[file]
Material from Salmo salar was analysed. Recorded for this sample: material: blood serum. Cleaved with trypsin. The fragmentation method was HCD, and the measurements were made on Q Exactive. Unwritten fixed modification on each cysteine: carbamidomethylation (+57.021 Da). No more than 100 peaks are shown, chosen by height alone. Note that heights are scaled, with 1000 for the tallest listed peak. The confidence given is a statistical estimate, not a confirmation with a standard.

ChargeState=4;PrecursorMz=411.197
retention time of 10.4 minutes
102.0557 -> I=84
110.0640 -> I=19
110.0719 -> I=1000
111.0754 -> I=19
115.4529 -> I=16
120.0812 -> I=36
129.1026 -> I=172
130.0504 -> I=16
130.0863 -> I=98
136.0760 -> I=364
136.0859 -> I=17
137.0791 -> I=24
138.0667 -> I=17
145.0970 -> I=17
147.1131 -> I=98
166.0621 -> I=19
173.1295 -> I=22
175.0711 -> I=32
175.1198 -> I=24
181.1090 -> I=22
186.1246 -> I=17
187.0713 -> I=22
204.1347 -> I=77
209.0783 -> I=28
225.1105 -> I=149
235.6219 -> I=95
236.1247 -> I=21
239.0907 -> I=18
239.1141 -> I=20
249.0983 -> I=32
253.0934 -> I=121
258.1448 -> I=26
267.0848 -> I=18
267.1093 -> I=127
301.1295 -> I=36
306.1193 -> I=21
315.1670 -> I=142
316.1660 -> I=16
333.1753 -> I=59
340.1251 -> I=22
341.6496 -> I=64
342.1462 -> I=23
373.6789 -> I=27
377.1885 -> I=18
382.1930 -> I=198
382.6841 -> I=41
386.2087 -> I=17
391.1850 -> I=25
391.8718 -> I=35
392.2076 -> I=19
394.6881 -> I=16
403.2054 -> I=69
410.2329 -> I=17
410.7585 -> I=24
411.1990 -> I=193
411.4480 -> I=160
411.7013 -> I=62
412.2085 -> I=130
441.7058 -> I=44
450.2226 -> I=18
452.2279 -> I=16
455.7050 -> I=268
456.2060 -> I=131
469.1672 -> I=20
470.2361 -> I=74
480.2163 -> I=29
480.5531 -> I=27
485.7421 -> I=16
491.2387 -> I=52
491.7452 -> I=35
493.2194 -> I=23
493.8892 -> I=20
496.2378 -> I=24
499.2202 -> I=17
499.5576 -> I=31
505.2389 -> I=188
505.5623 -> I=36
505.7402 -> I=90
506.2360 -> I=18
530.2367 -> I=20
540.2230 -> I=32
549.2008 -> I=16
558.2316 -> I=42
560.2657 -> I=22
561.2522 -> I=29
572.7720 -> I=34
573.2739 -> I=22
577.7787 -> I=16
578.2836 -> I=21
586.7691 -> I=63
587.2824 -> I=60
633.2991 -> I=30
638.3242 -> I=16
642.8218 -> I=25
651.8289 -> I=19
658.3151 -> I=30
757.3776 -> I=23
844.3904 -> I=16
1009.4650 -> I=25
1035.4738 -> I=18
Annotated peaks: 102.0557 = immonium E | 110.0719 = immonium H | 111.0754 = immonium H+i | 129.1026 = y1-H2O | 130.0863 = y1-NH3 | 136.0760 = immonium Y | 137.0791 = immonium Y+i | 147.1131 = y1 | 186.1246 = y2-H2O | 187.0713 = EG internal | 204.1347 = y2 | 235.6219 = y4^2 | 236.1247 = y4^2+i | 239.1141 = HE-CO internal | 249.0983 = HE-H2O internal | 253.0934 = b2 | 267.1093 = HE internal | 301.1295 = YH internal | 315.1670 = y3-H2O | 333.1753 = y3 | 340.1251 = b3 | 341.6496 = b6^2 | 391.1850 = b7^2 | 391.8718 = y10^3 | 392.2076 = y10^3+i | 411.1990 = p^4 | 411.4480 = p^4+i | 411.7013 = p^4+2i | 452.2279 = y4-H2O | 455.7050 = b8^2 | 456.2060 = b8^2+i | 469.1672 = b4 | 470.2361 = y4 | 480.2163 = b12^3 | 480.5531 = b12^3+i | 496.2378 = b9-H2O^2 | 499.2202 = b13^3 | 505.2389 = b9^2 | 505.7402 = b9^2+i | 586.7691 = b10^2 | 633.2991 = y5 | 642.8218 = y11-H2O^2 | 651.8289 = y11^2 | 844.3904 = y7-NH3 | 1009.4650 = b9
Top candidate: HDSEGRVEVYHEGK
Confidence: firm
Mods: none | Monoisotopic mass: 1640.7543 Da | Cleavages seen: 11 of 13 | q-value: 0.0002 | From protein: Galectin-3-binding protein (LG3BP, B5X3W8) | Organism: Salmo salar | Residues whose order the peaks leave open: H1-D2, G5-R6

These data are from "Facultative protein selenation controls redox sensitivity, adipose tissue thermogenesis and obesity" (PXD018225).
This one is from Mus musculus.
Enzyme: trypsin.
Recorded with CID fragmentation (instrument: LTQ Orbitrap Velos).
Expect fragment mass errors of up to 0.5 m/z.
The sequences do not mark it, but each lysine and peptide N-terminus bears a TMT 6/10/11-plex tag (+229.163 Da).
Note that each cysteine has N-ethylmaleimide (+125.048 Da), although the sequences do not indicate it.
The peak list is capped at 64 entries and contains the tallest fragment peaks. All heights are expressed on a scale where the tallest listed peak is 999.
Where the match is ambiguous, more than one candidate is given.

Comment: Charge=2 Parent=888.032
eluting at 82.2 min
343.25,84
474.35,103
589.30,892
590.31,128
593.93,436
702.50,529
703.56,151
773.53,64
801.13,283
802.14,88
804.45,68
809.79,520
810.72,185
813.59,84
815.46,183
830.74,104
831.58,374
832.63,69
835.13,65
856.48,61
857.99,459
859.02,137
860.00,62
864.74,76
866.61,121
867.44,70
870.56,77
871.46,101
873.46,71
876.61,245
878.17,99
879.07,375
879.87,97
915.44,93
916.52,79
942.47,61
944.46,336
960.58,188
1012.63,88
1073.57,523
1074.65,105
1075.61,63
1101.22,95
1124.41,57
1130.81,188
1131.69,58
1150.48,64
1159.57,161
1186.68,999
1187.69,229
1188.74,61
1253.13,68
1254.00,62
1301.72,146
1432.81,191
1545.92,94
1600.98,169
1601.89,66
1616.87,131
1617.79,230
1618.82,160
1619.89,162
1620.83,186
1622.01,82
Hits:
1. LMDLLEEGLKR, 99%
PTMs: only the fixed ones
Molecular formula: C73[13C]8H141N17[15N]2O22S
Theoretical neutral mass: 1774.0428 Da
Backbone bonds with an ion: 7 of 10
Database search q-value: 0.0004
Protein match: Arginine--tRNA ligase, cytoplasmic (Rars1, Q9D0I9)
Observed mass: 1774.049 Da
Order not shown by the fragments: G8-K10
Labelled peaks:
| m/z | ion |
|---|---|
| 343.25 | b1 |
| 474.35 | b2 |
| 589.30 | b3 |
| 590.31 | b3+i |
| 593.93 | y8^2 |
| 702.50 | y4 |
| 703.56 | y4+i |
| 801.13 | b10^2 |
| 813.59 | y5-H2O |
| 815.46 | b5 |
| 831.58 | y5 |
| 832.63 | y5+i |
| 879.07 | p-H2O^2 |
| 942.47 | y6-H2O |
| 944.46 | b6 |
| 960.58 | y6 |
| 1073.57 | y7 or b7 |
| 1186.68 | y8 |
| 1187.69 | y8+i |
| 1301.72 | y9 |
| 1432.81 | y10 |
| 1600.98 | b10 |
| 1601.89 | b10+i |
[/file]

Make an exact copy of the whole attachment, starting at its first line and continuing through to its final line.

Material from Salmo salar was analysed. Recorded for this sample: material: blood serum. Cleaved with trypsin. The fragmentation method was HCD, and the measurements were made on Q Exactive. Unwritten fixed modification on each cysteine: carbamidomethylation (+57.021 Da). No more than 100 peaks are shown, chosen by height alone. Note that heights are scaled, with 1000 for the tallest listed peak. The confidence given is a statistical estimate, not a confirmation with a standard.

ChargeState=4;PrecursorMz=411.197
retention time of 10.4 minutes
102.0557 -> I=84
110.0640 -> I=19
110.0719 -> I=1000
111.0754 -> I=19
115.4529 -> I=16
120.0812 -> I=36
129.1026 -> I=172
130.0504 -> I=16
130.0863 -> I=98
136.0760 -> I=364
136.0859 -> I=17
137.0791 -> I=24
138.0667 -> I=17
145.0970 -> I=17
147.1131 -> I=98
166.0621 -> I=19
173.1295 -> I=22
175.0711 -> I=32
175.1198 -> I=24
181.1090 -> I=22
186.1246 -> I=17
187.0713 -> I=22
204.1347 -> I=77
209.0783 -> I=28
225.1105 -> I=149
235.6219 -> I=95
236.1247 -> I=21
239.0907 -> I=18
239.1141 -> I=20
249.0983 -> I=32
253.0934 -> I=121
258.1448 -> I=26
267.0848 -> I=18
267.1093 -> I=127
301.1295 -> I=36
306.1193 -> I=21
315.1670 -> I=142
316.1660 -> I=16
333.1753 -> I=59
340.1251 -> I=22
341.6496 -> I=64
342.1462 -> I=23
373.6789 -> I=27
377.1885 -> I=18
382.1930 -> I=198
382.6841 -> I=41
386.2087 -> I=17
391.1850 -> I=25
391.8718 -> I=35
392.2076 -> I=19
394.6881 -> I=16
403.2054 -> I=69
410.2329 -> I=17
410.7585 -> I=24
411.1990 -> I=193
411.4480 -> I=160
411.7013 -> I=62
412.2085 -> I=130
441.7058 -> I=44
450.2226 -> I=18
452.2279 -> I=16
455.7050 -> I=268
456.2060 -> I=131
469.1672 -> I=20
470.2361 -> I=74
480.2163 -> I=29
480.5531 -> I=27
485.7421 -> I=16
491.2387 -> I=52
491.7452 -> I=35
493.2194 -> I=23
493.8892 -> I=20
496.2378 -> I=24
499.2202 -> I=17
499.5576 -> I=31
505.2389 -> I=188
505.5623 -> I=36
505.7402 -> I=90
506.2360 -> I=18
530.2367 -> I=20
540.2230 -> I=32
549.2008 -> I=16
558.2316 -> I=42
560.2657 -> I=22
561.2522 -> I=29
572.7720 -> I=34
573.2739 -> I=22
577.7787 -> I=16
578.2836 -> I=21
586.7691 -> I=63
587.2824 -> I=60
633.2991 -> I=30
638.3242 -> I=16
642.8218 -> I=25
651.8289 -> I=19
658.3151 -> I=30
757.3776 -> I=23
844.3904 -> I=16
1009.4650 -> I=25
1035.4738 -> I=18
Annotated peaks: 102.0557 = immonium E | 110.0719 = immonium H | 111.0754 = immonium H+i | 129.1026 = y1-H2O | 130.0863 = y1-NH3 | 136.0760 = immonium Y | 137.0791 = immonium Y+i | 147.1131 = y1 | 186.1246 = y2-H2O | 187.0713 = EG internal | 204.1347 = y2 | 235.6219 = y4^2 | 236.1247 = y4^2+i | 239.1141 = HE-CO internal | 249.0983 = HE-H2O internal | 253.0934 = b2 | 267.1093 = HE internal | 301.1295 = YH internal | 315.1670 = y3-H2O | 333.1753 = y3 | 340.1251 = b3 | 341.6496 = b6^2 | 391.1850 = b7^2 | 391.8718 = y10^3 | 392.2076 = y10^3+i | 411.1990 = p^4 | 411.4480 = p^4+i | 411.7013 = p^4+2i | 452.2279 = y4-H2O | 455.7050 = b8^2 | 456.2060 = b8^2+i | 469.1672 = b4 | 470.2361 = y4 | 480.2163 = b12^3 | 480.5531 = b12^3+i | 496.2378 = b9-H2O^2 | 499.2202 = b13^3 | 505.2389 = b9^2 | 505.7402 = b9^2+i | 586.7691 = b10^2 | 633.2991 = y5 | 642.8218 = y11-H2O^2 | 651.8289 = y11^2 | 844.3904 = y7-NH3 | 1009.4650 = b9
Top candidate: HDSEGRVEVYHEGK
Confidence: firm
Mods: none | Monoisotopic mass: 1640.7543 Da | Cleavages seen: 11 of 13 | q-value: 0.0002 | From protein: Galectin-3-binding protein (LG3BP, B5X3W8) | Organism: Salmo salar | Residues whose order the peaks leave open: H1-D2, G5-R6

These data are from "Facultative protein selenation controls redox sensitivity, adipose tissue thermogenesis and obesity" (PXD018225).
This one is from Mus musculus.
Enzyme: trypsin.
Recorded with CID fragmentation (instrument: LTQ Orbitrap Velos).
Expect fragment mass errors of up to 0.5 m/z.
The sequences do not mark it, but each lysine and peptide N-terminus bears a TMT 6/10/11-plex tag (+229.163 Da).
Note that each cysteine has N-ethylmaleimide (+125.048 Da), although the sequences do not indicate it.
The peak list is capped at 64 entries and contains the tallest fragment peaks. All heights are expressed on a scale where the tallest listed peak is 999.
Where the match is ambiguous, more than one candidate is given.

Comment: Charge=2 Parent=888.032
eluting at 82.2 min
343.25,84
474.35,103
589.30,892
590.31,128
593.93,436
702.50,529
703.56,151
773.53,64
801.13,283
802.14,88
804.45,68
809.79,520
810.72,185
813.59,84
815.46,183
830.74,104
831.58,374
832.63,69
835.13,65
856.48,61
857.99,459
859.02,137
860.00,62
864.74,76
866.61,121
867.44,70
870.56,77
871.46,101
873.46,71
876.61,245
878.17,99
879.07,375
879.87,97
915.44,93
916.52,79
942.47,61
944.46,336
960.58,188
1012.63,88
1073.57,523
1074.65,105
1075.61,63
1101.22,95
1124.41,57
1130.81,188
1131.69,58
1150.48,64
1159.57,161
1186.68,999
1187.69,229
1188.74,61
1253.13,68
1254.00,62
1301.72,146
1432.81,191
1545.92,94
1600.98,169
1601.89,66
1616.87,131
1617.79,230
1618.82,160
1619.89,162
1620.83,186
1622.01,82
Hits:
1. LMDLLEEGLKR, 99%
PTMs: only the fixed ones
Molecular formula: C73[13C]8H141N17[15N]2O22S
Theoretical neutral mass: 1774.0428 Da
Backbone bonds with an ion: 7 of 10
Database search q-value: 0.0004
Protein match: Arginine--tRNA ligase, cytoplasmic (Rars1, Q9D0I9)
Observed mass: 1774.049 Da
Order not shown by the fragments: G8-K10
Labelled peaks:
| m/z | ion |
|---|---|
| 343.25 | b1 |
| 474.35 | b2 |
| 589.30 | b3 |
| 590.31 | b3+i |
| 593.93 | y8^2 |
| 702.50 | y4 |
| 703.56 | y4+i |
| 801.13 | b10^2 |
| 813.59 | y5-H2O |
| 815.46 | b5 |
| 831.58 | y5 |
| 832.63 | y5+i |
| 879.07 | p-H2O^2 |
| 942.47 | y6-H2O |
| 944.46 | b6 |
| 960.58 | y6 |
| 1073.57 | y7 or b7 |
| 1186.68 | y8 |
| 1187.69 | y8+i |
| 1301.72 | y9 |
| 1432.81 | y10 |
| 1600.98 | b10 |
| 1601.89 | b10+i |